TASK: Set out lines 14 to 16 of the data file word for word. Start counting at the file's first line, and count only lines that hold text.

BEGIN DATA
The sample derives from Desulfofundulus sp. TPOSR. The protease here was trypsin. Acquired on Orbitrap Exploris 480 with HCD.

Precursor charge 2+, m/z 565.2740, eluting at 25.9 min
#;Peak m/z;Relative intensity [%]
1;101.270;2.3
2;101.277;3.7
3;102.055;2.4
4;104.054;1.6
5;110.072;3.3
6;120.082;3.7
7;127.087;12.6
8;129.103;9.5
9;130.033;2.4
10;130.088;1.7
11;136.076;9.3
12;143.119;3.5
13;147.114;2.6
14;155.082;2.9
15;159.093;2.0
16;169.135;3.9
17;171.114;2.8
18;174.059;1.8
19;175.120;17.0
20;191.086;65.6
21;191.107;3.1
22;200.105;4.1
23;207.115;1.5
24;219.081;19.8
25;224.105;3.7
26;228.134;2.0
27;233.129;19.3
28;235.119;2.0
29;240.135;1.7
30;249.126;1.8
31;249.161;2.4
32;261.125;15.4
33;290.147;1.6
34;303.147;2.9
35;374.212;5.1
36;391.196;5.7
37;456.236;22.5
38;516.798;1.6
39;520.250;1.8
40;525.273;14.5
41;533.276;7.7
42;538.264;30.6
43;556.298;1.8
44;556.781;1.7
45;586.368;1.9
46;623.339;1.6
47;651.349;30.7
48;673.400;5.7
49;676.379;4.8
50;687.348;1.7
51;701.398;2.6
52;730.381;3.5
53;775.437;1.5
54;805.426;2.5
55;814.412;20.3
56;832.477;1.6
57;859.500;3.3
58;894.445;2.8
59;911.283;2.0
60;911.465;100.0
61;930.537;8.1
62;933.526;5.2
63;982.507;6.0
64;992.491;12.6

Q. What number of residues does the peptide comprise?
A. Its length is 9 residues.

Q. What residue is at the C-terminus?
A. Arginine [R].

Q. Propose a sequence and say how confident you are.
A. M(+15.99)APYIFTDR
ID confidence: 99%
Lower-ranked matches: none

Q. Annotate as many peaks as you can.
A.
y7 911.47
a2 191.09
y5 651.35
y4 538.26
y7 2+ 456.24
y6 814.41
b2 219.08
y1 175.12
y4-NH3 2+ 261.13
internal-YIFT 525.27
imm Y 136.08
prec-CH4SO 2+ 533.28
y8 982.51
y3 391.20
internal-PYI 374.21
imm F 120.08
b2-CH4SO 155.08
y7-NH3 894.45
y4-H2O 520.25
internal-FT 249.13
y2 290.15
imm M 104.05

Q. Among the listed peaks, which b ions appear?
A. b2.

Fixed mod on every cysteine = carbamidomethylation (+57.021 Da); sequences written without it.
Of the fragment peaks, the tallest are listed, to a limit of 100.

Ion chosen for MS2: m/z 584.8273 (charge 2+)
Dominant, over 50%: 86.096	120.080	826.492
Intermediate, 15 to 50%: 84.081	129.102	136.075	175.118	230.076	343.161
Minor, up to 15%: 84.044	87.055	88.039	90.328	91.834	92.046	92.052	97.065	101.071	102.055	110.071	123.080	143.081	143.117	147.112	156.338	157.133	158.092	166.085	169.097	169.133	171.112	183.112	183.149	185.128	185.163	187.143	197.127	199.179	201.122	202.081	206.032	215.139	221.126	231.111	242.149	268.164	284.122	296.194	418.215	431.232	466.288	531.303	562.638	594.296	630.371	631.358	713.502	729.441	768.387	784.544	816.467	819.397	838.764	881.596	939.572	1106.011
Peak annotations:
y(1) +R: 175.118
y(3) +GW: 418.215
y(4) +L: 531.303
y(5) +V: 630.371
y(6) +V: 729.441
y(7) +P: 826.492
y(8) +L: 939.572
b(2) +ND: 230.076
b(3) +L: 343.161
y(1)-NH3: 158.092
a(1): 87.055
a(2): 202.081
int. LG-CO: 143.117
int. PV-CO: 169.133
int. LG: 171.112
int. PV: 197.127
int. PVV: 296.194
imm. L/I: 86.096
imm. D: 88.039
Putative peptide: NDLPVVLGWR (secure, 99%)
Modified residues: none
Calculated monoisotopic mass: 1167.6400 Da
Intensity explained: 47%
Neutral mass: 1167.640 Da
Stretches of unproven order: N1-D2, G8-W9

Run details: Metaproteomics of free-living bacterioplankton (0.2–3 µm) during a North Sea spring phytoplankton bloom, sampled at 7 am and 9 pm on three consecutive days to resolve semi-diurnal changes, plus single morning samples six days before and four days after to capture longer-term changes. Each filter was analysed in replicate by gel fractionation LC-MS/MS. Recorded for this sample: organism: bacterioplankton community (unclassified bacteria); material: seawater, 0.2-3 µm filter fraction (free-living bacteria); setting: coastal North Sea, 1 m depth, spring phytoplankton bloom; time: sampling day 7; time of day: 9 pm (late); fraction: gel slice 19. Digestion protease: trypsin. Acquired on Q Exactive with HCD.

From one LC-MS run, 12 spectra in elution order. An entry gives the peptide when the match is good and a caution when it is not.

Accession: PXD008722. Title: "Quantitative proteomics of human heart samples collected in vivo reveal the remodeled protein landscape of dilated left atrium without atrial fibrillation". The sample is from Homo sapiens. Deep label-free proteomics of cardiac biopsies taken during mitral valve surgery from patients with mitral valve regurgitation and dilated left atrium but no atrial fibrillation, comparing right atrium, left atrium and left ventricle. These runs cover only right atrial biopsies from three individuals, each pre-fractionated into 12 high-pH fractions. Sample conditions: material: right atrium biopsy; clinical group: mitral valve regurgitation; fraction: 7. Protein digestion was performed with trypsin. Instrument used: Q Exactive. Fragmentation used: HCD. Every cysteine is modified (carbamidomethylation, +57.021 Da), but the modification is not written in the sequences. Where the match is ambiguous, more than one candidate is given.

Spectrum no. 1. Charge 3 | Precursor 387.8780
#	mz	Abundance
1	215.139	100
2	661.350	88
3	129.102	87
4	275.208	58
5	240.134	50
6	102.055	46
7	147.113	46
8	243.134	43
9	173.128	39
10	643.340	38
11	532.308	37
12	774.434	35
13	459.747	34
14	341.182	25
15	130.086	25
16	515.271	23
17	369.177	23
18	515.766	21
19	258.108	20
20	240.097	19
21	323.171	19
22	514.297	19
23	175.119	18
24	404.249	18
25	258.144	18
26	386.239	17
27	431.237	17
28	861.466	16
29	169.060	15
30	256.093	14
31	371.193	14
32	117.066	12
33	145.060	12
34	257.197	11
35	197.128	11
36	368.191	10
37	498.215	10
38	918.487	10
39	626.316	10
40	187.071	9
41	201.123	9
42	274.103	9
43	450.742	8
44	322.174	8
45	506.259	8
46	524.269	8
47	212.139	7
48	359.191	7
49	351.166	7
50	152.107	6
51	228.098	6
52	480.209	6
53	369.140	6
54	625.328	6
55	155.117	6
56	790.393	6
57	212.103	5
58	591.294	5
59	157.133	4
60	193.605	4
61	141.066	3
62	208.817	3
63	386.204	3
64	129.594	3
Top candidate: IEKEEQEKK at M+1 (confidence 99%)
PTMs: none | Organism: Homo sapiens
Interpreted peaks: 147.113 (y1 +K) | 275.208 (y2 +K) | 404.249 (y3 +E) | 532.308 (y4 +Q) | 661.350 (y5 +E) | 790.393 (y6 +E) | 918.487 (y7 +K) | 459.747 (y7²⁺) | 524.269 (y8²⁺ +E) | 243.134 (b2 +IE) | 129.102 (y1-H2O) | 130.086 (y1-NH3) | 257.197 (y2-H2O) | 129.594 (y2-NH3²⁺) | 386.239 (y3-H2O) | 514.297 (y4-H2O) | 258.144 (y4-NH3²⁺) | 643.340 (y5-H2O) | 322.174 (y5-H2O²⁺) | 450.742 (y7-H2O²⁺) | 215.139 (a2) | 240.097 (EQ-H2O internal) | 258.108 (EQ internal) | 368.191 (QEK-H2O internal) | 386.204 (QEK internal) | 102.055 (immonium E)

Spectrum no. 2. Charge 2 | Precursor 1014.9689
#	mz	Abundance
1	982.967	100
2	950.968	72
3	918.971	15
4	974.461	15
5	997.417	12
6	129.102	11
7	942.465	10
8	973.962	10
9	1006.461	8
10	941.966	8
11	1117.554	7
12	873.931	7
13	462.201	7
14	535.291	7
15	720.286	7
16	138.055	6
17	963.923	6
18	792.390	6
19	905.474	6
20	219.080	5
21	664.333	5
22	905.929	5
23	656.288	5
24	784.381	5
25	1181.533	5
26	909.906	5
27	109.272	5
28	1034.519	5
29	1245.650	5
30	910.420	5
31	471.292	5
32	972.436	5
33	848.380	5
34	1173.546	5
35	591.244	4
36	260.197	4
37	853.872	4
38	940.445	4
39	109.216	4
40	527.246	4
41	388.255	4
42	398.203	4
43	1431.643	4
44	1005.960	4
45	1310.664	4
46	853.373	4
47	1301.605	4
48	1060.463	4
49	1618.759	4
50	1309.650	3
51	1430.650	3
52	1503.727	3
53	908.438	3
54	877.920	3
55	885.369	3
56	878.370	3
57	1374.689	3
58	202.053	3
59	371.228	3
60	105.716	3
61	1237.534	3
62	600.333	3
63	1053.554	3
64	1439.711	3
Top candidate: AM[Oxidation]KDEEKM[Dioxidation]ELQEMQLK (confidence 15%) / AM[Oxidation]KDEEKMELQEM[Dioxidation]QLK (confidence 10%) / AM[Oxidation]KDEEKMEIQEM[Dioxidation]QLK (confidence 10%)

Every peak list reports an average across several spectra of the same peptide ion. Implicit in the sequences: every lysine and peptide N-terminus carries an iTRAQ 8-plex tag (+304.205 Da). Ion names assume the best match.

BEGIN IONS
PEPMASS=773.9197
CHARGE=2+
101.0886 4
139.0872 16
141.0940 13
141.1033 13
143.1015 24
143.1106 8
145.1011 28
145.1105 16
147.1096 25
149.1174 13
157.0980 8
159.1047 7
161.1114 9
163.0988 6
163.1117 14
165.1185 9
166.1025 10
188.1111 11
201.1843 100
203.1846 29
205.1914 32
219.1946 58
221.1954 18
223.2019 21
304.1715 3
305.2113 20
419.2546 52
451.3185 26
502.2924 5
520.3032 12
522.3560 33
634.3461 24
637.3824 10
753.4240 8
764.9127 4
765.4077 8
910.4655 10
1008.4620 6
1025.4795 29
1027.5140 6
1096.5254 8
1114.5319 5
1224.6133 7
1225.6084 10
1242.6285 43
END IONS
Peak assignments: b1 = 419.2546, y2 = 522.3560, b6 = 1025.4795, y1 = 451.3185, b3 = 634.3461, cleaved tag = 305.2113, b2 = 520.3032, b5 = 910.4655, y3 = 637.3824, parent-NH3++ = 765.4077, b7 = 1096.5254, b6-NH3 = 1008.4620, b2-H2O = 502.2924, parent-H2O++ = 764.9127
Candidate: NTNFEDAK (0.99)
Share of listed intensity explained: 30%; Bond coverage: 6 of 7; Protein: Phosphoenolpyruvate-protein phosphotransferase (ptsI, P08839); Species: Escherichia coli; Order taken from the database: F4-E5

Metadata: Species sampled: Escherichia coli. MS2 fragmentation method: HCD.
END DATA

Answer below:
11;136.076;9.3
12;143.119;3.5
13;147.114;2.6